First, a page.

Rare side effects
If you have undergone lymph node removal before undergoing radiation therapy, you are at risk of developing lymphedema or blockage of the lymph system. Lymphedema causes swelling of the arm where the lymph nodes are removed.

Other rare complications are:

Broken ribs due to weakening of the rib cage
Inflammation of lung tissue
Heart damage when radiation is given on the left side of the chest
Secondary cancer caused by radiation
Contact your doctor immediately if you experience shortness of breath, difficulty swallowing, or chest pain.

Various potential side effects of breast cancer radiotherapy
The type and intensity of the side effects of radiotherapy that appear in each cancer patient can vary. Not everyone experiences the same symptoms. Some feel mild side effects, some are severe. This depends on the type of radiation, how often the patient is treated, which parts of the body are treated, and how healthy the patient is from the start.

Some radiotherapy side effects that you should know include:
1. Hair loss
Radiation therapy carried out around the head and neck will usually cause side effects of hair loss. Meanwhile, radiation carried out around the lower part of the body will not cause hair loss. Fortunately, hair loss only occurs during the treatment period and can grow back after the patient completes treatment.

2. Loss of appetite
One of the factors that causes cancer patients to be exhausted during the treatment period is a lack of nutrient intake because of decreased appetite. This condition is common in patients who undergo radiation around the head, neck and lungs. Fortunately, your appetite will improve again when treatment will be finished.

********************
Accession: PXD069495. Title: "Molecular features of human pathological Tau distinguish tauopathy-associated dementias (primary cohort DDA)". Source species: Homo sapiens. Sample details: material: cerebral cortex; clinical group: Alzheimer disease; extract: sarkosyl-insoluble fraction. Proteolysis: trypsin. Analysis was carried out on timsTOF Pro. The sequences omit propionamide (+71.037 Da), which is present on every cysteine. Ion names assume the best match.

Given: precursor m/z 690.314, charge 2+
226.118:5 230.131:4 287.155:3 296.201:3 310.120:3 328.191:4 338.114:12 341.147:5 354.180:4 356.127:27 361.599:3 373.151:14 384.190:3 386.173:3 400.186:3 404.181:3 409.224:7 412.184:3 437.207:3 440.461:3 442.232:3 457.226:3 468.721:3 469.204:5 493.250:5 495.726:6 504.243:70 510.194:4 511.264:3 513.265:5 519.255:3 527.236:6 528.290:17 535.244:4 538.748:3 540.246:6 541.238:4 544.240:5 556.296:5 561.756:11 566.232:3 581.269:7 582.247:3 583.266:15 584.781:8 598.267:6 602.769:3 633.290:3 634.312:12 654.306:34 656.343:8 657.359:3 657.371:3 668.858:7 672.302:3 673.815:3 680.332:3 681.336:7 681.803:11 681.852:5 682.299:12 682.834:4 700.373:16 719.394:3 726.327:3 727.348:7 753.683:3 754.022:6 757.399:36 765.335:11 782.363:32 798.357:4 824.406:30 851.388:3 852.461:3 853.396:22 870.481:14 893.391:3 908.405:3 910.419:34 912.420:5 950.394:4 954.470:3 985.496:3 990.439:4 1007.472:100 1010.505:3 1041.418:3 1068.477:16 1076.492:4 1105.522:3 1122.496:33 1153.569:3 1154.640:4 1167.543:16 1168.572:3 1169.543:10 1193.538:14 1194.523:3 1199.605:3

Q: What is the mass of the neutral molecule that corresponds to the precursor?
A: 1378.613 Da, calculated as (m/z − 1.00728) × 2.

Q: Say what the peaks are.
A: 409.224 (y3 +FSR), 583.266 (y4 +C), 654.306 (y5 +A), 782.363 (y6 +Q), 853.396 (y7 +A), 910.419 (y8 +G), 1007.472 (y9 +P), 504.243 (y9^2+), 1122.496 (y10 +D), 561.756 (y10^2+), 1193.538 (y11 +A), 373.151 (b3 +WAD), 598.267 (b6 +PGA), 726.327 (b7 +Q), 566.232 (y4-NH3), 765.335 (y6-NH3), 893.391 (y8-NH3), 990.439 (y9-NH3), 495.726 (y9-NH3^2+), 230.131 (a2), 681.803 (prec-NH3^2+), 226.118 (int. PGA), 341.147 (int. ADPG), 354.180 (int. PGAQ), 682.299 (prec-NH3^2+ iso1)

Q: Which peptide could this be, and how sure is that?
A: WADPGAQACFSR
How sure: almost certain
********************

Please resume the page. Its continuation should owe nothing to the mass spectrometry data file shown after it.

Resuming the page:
Although not lust, patients must always meet their nutritional needs every day. The tip is to eat small portions but more often.

3. Fatigue
Almost all cancer patients who undergo radiotherapy will experience fatigue. Stamina can tend to continue to decline during the treatment period until 2-3 weeks after treatment.

Different from ordinary fatigue, feeling tired faced by cancer patients who follow this therapy tends to be more severe.

For this reason, patients must prioritize rest, avoid heavy work, and do simple low-intensity exercise so that the body’s stamina is maintained.

4. Skin problems
Side effects faced by patients other than fatigue are skin problems. The area of the skin exposed to radiation will usually be red, burning, or irritated.

In this condition, the skin becomes very sensitive so that patients are prohibited from using scented skin products, tight clothing, perfume, and exposure to direct sunlight. To relieve the symptoms, the doctor will provide a special cream or gel for the patient’s skin.

5. Other side effects
Radiotherapy can cause a decreasein the number of white blood cells and platelets. As a result, the patient’s immune system becomes lower and susceptible to infectious diseases.

In addition, there are special side effects that attack certain areas of the body. For example, patients who get radiation around the pelvis may experience fertility problems. Meanwhile, patients who get radiation in the neck and head area are more prone to cavities.